Thursday, December 2, 2010

A Top Ten Question.

People ask me for photography advice often.  Because of this blog, and because once someone has taken one of my classes I have an open door policy welcoming them to ask for help on their journey, I answer photography-related questions a lot.  Usually it's about cameras, photography skills, photoshop, reviewing images- and sometimes people ask me for help in starting a business.  (Those questions are welcome, by the way.  I love answering them.)

My friend Rachel writes rocking tutorials that have made thousands of hobbyist photogs better all over the place.  This week she's starting a series on how to (and how not to) start a business.  Her first installment is honest and excellent. 

If you love photography, having a business is probably not for you, no matter how many people in your life tell you to start one- but figuring out if it's for you is very important- because if it's right, it's very rewarding.  But- it is a business, not a hobby. You have to be comfortable with that- being a business person with integrity and running your business responsibly isn't the same as enjoying the thrill of shooting for the art and skill of it.  You may love  mothering your children, but would you love to be a nanny or run a daycare?  Yiiiiiikes.  And yet, that comparison is spot-on.  A business is different.  You have to be prepared and comfortable with that.  You have to be ready to be vulnerable, and put yourself out there- and also to be strong and confident in a world of competition, that's full of potential clients that (just like you) are looking for products for as little expense possible (with prices from poor-quality discount chains in their minds), without a real concept of the time and investment it takes to create great custom work.  Are you prepared to field those situations?  You don't have to know everything right away, but be prepared to learn from experience, and be ready for these types of issues.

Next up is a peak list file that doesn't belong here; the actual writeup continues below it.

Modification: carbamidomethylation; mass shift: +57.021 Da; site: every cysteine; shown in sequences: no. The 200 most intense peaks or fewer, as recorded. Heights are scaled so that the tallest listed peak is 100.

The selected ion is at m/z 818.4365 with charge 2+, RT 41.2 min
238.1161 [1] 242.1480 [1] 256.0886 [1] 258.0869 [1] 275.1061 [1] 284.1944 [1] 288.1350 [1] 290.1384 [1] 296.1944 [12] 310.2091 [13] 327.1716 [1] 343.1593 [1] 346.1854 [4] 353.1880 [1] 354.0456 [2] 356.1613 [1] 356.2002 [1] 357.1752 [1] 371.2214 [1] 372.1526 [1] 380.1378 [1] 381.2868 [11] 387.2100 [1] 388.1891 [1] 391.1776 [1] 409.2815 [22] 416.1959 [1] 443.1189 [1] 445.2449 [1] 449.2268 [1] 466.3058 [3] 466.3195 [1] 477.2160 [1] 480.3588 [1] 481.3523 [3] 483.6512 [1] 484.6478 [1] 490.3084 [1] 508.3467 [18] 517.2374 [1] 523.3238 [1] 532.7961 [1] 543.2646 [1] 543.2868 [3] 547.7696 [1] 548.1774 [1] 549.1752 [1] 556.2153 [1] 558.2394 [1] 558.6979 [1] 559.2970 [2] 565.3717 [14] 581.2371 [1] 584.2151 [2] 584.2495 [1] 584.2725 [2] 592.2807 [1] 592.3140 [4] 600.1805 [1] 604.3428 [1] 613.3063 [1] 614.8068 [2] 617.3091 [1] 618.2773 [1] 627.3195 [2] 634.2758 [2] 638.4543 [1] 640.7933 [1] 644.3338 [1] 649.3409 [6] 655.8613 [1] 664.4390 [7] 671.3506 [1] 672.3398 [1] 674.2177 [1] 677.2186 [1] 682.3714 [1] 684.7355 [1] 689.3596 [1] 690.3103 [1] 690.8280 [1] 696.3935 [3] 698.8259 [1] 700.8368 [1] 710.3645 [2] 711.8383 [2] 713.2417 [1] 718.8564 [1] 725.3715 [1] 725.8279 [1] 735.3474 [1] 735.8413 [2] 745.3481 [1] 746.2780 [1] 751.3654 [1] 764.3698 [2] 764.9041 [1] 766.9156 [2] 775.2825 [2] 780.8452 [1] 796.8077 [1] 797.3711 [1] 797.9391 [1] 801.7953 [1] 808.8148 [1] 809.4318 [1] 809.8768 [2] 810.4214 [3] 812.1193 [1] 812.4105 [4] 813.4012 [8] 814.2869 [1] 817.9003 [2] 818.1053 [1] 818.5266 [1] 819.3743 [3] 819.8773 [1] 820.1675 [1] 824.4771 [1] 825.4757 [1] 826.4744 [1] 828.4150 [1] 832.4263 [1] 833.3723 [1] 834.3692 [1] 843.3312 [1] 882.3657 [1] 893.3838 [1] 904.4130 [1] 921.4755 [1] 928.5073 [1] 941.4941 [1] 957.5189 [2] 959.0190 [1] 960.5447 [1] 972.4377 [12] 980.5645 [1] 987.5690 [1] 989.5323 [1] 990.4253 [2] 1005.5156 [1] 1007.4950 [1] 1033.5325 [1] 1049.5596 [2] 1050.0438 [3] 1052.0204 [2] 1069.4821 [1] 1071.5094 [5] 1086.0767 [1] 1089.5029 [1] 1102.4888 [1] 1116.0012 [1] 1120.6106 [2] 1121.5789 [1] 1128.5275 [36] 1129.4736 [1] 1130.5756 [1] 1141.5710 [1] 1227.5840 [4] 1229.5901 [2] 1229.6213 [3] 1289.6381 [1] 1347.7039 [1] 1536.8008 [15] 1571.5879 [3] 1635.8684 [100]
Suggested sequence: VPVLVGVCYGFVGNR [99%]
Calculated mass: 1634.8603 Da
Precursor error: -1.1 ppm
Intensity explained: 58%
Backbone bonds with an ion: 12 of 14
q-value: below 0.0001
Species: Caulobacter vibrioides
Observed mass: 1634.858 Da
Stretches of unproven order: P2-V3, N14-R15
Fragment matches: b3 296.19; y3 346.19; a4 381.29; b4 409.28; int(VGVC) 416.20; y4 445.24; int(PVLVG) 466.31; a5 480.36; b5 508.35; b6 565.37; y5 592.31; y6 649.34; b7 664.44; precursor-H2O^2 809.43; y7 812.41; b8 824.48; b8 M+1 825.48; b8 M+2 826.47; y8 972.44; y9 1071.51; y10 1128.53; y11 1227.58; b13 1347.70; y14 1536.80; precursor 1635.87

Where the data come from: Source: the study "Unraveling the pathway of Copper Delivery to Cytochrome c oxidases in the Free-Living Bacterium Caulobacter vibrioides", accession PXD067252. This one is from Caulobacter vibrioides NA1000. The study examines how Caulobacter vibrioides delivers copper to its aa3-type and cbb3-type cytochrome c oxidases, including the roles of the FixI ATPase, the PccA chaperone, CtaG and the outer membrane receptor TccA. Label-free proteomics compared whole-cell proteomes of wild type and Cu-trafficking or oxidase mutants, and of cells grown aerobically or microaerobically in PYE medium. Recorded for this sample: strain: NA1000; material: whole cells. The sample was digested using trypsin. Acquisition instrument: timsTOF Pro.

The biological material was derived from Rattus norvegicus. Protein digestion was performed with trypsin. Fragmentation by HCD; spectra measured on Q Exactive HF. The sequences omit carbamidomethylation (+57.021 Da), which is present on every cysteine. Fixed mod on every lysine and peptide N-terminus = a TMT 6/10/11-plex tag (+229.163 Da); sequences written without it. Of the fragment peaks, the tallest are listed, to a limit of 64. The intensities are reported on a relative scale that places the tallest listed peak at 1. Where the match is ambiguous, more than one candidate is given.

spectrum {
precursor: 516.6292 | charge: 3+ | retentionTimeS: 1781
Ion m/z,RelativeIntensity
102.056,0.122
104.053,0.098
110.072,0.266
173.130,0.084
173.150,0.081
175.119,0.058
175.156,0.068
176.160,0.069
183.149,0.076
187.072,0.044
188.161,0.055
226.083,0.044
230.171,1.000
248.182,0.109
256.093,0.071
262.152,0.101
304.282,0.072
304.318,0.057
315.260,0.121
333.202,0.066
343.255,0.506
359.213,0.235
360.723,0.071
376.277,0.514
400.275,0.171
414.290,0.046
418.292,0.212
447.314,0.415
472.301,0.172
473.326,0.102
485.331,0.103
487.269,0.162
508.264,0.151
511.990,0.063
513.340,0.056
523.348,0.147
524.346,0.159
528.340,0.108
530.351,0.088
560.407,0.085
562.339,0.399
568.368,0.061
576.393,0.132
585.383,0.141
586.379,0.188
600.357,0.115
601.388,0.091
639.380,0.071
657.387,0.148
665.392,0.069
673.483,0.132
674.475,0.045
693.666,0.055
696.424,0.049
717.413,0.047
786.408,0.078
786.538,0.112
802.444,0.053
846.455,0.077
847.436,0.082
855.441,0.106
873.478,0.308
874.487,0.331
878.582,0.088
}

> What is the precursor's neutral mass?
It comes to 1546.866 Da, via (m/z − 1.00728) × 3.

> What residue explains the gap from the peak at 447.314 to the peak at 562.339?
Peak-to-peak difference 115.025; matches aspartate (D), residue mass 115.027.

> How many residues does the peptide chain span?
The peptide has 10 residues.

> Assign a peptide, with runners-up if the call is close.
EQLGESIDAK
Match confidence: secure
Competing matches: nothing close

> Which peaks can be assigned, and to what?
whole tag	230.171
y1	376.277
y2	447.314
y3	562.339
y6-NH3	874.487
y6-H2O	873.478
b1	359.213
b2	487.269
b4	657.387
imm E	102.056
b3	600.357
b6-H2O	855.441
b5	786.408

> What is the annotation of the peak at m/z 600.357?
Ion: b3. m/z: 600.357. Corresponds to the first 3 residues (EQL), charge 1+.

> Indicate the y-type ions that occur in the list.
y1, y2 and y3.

Frankly, I'm organized.  I found the business side of my business to be work, but manageable.  And I'm good at setting boundaries.  And I'm very good at saying no.  I loved everything about having a portraiture business, other than the busy-ness of it.  That was the thing I enjoyed the least-  I had the freedom to say no to any clients I couldn't take, which I had to do so often it drove me crazy.  It sounds perfect to have the freedom to turn away any more work than you can handle, but, for me, it was counter-intuitive to running a business, and drove me nuts.  And now that I've simplified, I can enjoy teaching photography, and let portraiture go (which still stings a little- but thanks for all the support, everyone- I really was encouraged last week as I "went live" with my decision).

So- do you think you want to start a business- in anything?  Link over to i ♥ faces and read the series- I'm sure it will help you figure out if it's for you.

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